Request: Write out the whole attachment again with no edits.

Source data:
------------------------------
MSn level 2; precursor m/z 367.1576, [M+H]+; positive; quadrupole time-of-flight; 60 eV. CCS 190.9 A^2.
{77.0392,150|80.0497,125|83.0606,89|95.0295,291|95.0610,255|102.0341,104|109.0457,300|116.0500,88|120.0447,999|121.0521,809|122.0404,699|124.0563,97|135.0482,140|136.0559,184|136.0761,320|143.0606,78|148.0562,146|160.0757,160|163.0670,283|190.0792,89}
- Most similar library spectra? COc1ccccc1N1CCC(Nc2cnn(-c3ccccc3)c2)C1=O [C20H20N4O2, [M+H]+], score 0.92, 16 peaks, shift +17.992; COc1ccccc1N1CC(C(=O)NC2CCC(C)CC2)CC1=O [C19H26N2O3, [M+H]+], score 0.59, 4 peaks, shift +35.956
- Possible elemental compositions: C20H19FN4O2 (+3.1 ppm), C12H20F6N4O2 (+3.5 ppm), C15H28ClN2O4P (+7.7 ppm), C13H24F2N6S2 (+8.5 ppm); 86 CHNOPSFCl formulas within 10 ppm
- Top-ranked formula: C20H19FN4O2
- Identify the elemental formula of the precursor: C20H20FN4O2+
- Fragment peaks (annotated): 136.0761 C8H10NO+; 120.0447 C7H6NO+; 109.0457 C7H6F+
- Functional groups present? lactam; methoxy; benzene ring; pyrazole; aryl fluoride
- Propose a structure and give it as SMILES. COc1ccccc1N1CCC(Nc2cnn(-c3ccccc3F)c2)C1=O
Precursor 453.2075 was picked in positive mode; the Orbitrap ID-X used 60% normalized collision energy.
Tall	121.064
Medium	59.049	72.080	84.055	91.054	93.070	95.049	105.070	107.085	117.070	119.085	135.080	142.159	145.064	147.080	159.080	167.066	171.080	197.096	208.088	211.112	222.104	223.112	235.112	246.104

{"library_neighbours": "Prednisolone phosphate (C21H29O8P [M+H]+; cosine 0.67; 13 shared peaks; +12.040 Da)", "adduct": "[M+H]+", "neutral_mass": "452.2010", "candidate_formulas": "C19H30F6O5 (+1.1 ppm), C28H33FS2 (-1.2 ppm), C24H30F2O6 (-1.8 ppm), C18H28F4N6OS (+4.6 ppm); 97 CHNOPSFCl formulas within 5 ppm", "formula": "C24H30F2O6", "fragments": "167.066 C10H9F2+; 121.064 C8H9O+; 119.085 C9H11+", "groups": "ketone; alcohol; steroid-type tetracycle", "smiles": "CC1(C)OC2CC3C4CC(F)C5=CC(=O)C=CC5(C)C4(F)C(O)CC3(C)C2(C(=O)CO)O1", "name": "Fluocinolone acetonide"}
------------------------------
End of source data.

MSn level 2; precursor m/z 367.1576, [M+H]+; positive; quadrupole time-of-flight; 60 eV. CCS 190.9 A^2.
{77.0392,150|80.0497,125|83.0606,89|95.0295,291|95.0610,255|102.0341,104|109.0457,300|116.0500,88|120.0447,999|121.0521,809|122.0404,699|124.0563,97|135.0482,140|136.0559,184|136.0761,320|143.0606,78|148.0562,146|160.0757,160|163.0670,283|190.0792,89}
- Most similar library spectra? COc1ccccc1N1CCC(Nc2cnn(-c3ccccc3)c2)C1=O [C20H20N4O2, [M+H]+], score 0.92, 16 peaks, shift +17.992; COc1ccccc1N1CC(C(=O)NC2CCC(C)CC2)CC1=O [C19H26N2O3, [M+H]+], score 0.59, 4 peaks, shift +35.956
- Possible elemental compositions: C20H19FN4O2 (+3.1 ppm), C12H20F6N4O2 (+3.5 ppm), C15H28ClN2O4P (+7.7 ppm), C13H24F2N6S2 (+8.5 ppm); 86 CHNOPSFCl formulas within 10 ppm
- Top-ranked formula: C20H19FN4O2
- Identify the elemental formula of the precursor: C20H20FN4O2+
- Fragment peaks (annotated): 136.0761 C8H10NO+; 120.0447 C7H6NO+; 109.0457 C7H6F+
- Functional groups present? lactam; methoxy; benzene ring; pyrazole; aryl fluoride
- Propose a structure and give it as SMILES. COc1ccccc1N1CCC(Nc2cnn(-c3ccccc3F)c2)C1=O
Precursor 453.2075 was picked in positive mode; the Orbitrap ID-X used 60% normalized collision energy.
Tall	121.064
Medium	59.049	72.080	84.055	91.054	93.070	95.049	105.070	107.085	117.070	119.085	135.080	142.159	145.064	147.080	159.080	167.066	171.080	197.096	208.088	211.112	222.104	223.112	235.112	246.104

{"library_neighbours": "Prednisolone phosphate (C21H29O8P [M+H]+; cosine 0.67; 13 shared peaks; +12.040 Da)", "adduct": "[M+H]+", "neutral_mass": "452.2010", "candidate_formulas": "C19H30F6O5 (+1.1 ppm), C28H33FS2 (-1.2 ppm), C24H30F2O6 (-1.8 ppm), C18H28F4N6OS (+4.6 ppm); 97 CHNOPSFCl formulas within 5 ppm", "formula": "C24H30F2O6", "fragments": "167.066 C10H9F2+; 121.064 C8H9O+; 119.085 C9H11+", "groups": "ketone; alcohol; steroid-type tetracycle", "smiles": "CC1(C)OC2CC3C4CC(F)C5=CC(=O)C=CC5(C)C4(F)C(O)CC3(C)C2(C(=O)CO)O1", "name": "Fluocinolone acetonide"}